Show Less
Restricted access

International Perspectives on Higher Education Admission Policy

A Reader


Edited By Virginia Stead

The promise of this admission policy reader arises from the embodiment of research from 58 authors, six continents, 20 time zones, 20+ first languages, and a broad array of research methodologies. Four sections aggregate key themes within the text:
(1) National Perspectives on Higher Education Admission Policy;
(2) Theoretical Approaches to Higher Education Admission Policy;
(3) Applicant Recruitment and Student Support Services in Higher Education; and
(4) Diversity and Equity in Higher Education Admission Policy Implementation.
This book's global chorus of professional experience, investigation, and insight is unprecedented in its breadth and depth, illuminating a rare swath of challenges and opportunities that Internet-sourced international higher education makes visible. Although each chapter is an independent research report, together they generate a new landscape for admission policy orientation, exploration, and activism. The sheer range of policies and organizational infrastructure will alert all readers to many complexities within the admissions process that remain invisible within single or multiple but similar cultural and political contexts.
Many of these authors have demonstrated courage along with their intellectual acumen in tackling politically sensitive, culturally taboo, and personally dangerous topics within their research. Theirs is a moving testimony to the global quest for fairness within the world of admission policy implementation and to the power of access to higher education. Together, we are determined to advance equitable admissions praxis within all institutions of higher learning and promising futures for all students.
Show Summary Details
Restricted access

2 Higher Education Admission Policy and Practices in India


| 13 →


Higher Education Admission Policy and Practices in India

Rituparna Das

Concepts of Higher Education

The place of higher education in Indian society may be derived from the idea of different endowments possessed by different individuals. Since India gained its independence from Britain in 1947, it has grounded its academic discourse about the concepts, nature, and utility of modern education on the nineteenth-century work of Herbert Spencer (1860) and the twentieth-century thinking of John Dewey (1930). In addition to the insights of Dewey and Spencer, there are concepts and modes of imparting higher education conceived within a number of philosophies that emerged across time and religion and influenced makers of higher education policy in India. They consist of the following: the Vedic School, the Buddhist School, the Islamic School, the Platonic School, Freire’s philosophy, and the UNESCO literature.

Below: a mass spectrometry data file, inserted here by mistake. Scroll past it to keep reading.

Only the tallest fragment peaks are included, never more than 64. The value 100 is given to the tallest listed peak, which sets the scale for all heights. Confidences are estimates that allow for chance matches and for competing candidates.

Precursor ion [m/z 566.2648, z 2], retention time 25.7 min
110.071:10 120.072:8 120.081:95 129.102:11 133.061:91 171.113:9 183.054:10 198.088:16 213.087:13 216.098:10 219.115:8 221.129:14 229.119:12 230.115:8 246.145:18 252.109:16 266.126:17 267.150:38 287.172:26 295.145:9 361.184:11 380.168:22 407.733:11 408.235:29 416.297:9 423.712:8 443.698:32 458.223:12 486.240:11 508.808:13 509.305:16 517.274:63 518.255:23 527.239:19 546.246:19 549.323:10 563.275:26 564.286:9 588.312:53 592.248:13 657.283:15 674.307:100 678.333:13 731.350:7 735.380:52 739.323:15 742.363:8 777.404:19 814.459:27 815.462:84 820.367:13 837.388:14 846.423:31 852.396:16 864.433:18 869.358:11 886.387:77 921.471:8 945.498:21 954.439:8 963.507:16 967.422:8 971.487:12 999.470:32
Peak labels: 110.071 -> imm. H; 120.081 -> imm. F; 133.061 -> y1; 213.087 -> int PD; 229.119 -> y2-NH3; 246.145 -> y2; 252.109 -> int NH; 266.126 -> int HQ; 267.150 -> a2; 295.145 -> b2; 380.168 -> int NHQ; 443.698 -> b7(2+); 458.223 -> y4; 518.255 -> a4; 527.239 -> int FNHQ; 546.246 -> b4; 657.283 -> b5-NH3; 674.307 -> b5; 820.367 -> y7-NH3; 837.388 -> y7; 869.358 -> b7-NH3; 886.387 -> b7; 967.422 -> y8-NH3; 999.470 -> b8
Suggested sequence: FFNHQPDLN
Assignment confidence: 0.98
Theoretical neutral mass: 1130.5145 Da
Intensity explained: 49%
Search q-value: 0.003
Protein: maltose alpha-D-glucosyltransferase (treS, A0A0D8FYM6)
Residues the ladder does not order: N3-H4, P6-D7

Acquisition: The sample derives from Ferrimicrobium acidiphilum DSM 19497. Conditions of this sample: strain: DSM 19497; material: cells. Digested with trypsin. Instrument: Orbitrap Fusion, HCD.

The Vedic School

The Vedic School was founded by the Hindu sages mostly staying along the bank of the river Ganga during the Vedic Age, which lasted between 1700 BC and 500 BC. Its medium of instruction was the Sanskrit language and students studied specialized courses, such as “Nyay” (logic), depending upon their aptitude. With that knowledge they could open their own school or join the court of the king as a scholar. Education was based solely on memory and there were no books. Disciples acquired their education by listening to the sayings of their master....

You are not authenticated to view the full text of this chapter or article.

This site requires a subscription or purchase to access the full text of books or journals.

Do you have any questions? Contact us.

Or login to access all content.